Nelson, now with the Denver Nuggets, just wrapped up his 13th season in the NBA, calling it an "unbelievable ride" for a 5-foot-11 kid from Chester. That's two more years spent in the league than Foye, who Nelson thanked for forcing him to be better back in their college days. He also called Greer one of his "great friends" and said that Jaaber's speech "touched me in so many different ways, I wish more young kids could hear it."

"I'm very grateful to be inducted with you guys," Nelson said, although he did point out that when he was at St. Joe's, the Hawks had Villanova down 43-9 at halftime one year. 

"But those next couple years, we paid y'all back," said Foye, now with the Brooklyn Nets, during his own speech.

Those rivalries were especially meaningful to Foye, who also played against Jaaber in both high school and college.

"Being from North Jersey, you never hear about the Big 5," said Foye, a first-team All-American and Big 5 Player of the Year in 2006. "For me coming here and witnessing it up close and personal, it's just something truly amazing."

Foye added that everywhere he goes, he tries to embody what a Philly guard is -- "small but play big," as he put it -- while reminding people that he's proud to be a Villanova alum. The same can be said of Raveling, a longtime college coach and executive who was inducted into the Naismith Memorial Basketball Hall of Fame in 2015.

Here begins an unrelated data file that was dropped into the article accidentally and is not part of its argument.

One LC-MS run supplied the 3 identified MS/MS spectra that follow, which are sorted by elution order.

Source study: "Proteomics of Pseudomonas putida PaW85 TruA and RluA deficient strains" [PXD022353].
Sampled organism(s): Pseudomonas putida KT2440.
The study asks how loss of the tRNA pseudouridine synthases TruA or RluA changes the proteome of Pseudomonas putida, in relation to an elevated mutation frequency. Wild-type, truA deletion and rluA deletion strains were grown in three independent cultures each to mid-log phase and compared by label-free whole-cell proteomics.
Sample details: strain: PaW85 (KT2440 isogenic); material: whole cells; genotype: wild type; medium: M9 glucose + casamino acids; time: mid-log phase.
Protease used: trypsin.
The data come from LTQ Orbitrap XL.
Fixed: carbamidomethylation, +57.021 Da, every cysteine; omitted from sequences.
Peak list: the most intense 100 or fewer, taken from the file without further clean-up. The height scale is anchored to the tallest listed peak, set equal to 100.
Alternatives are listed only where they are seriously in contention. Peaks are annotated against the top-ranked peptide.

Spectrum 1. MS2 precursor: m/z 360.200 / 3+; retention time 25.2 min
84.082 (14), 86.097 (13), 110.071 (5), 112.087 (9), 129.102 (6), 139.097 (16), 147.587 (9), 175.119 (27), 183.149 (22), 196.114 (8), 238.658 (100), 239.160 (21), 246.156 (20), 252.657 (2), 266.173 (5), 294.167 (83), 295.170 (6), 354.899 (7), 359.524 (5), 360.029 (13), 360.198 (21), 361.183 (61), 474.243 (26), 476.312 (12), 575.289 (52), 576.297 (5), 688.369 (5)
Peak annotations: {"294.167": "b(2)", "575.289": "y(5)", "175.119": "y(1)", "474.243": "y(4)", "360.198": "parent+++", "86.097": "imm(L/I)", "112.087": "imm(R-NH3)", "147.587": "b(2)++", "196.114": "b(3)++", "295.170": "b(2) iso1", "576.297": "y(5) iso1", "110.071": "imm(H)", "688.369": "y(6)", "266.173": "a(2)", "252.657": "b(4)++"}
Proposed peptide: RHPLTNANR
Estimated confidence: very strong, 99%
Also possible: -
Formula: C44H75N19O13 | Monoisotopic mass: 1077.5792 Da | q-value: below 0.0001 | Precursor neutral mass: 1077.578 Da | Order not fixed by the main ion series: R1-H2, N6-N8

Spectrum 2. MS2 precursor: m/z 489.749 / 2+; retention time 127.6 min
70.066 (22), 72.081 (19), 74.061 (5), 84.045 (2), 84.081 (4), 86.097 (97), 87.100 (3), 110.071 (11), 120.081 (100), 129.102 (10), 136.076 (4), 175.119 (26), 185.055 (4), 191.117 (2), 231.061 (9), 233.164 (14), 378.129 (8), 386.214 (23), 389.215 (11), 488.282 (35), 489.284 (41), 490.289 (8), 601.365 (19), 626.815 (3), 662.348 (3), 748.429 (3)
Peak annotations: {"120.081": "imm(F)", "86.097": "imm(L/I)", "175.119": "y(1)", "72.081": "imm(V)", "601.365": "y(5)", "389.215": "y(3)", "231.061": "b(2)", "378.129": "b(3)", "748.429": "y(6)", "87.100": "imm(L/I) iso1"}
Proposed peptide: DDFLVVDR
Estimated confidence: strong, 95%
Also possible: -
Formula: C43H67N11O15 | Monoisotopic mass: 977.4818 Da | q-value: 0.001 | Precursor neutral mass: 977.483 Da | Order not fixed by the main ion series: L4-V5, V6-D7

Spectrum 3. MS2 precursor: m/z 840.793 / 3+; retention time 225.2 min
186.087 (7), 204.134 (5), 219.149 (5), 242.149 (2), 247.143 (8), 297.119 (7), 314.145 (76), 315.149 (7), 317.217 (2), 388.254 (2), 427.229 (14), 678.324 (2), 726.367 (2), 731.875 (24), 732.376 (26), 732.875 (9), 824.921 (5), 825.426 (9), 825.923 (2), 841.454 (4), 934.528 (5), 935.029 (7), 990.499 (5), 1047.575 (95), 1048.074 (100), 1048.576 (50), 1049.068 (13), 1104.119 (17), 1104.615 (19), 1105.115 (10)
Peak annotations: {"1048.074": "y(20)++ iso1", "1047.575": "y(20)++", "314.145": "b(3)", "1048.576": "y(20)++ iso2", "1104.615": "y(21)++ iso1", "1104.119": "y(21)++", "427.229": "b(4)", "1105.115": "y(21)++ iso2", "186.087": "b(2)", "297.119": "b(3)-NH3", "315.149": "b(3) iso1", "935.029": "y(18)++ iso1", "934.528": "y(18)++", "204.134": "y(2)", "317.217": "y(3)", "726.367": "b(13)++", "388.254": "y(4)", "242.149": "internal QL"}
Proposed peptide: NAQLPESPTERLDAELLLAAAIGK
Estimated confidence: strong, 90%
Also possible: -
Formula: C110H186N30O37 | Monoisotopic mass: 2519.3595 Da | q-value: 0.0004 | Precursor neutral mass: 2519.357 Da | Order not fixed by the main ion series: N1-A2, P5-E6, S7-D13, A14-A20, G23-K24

"I'm so proud to say I'm a Big 5 product -- and a proud graduate of Villanova University," Raveling said. "I look back many times and realize the wisest decision I ever made in my lifetime was to enroll at Villanova University."

Just as he opened his speech, Raveling also closed it by saying he was "proud" to enter the Big 5 Hall of Fame the same year as Jaaber, whose remarks touched on spirituality, family and a unique journey from Morocco to New Jersey to Penn.

Jaaber also made sure to thank the person who perhaps embodies the Big 5 more than anyone else: former La Salle player, former Penn coach and current Temple coach Fran Dunphy.

"I don't think I could have had a better coach for me in my situation than my Coach Dunphy," said Jaaber, the 2006-07 Big 5 Player of the Year and the all-time Ivy League leader in steals (303). "I'm almost embarrassed to be inducted into the Hall of Fame before Coach Dunphy."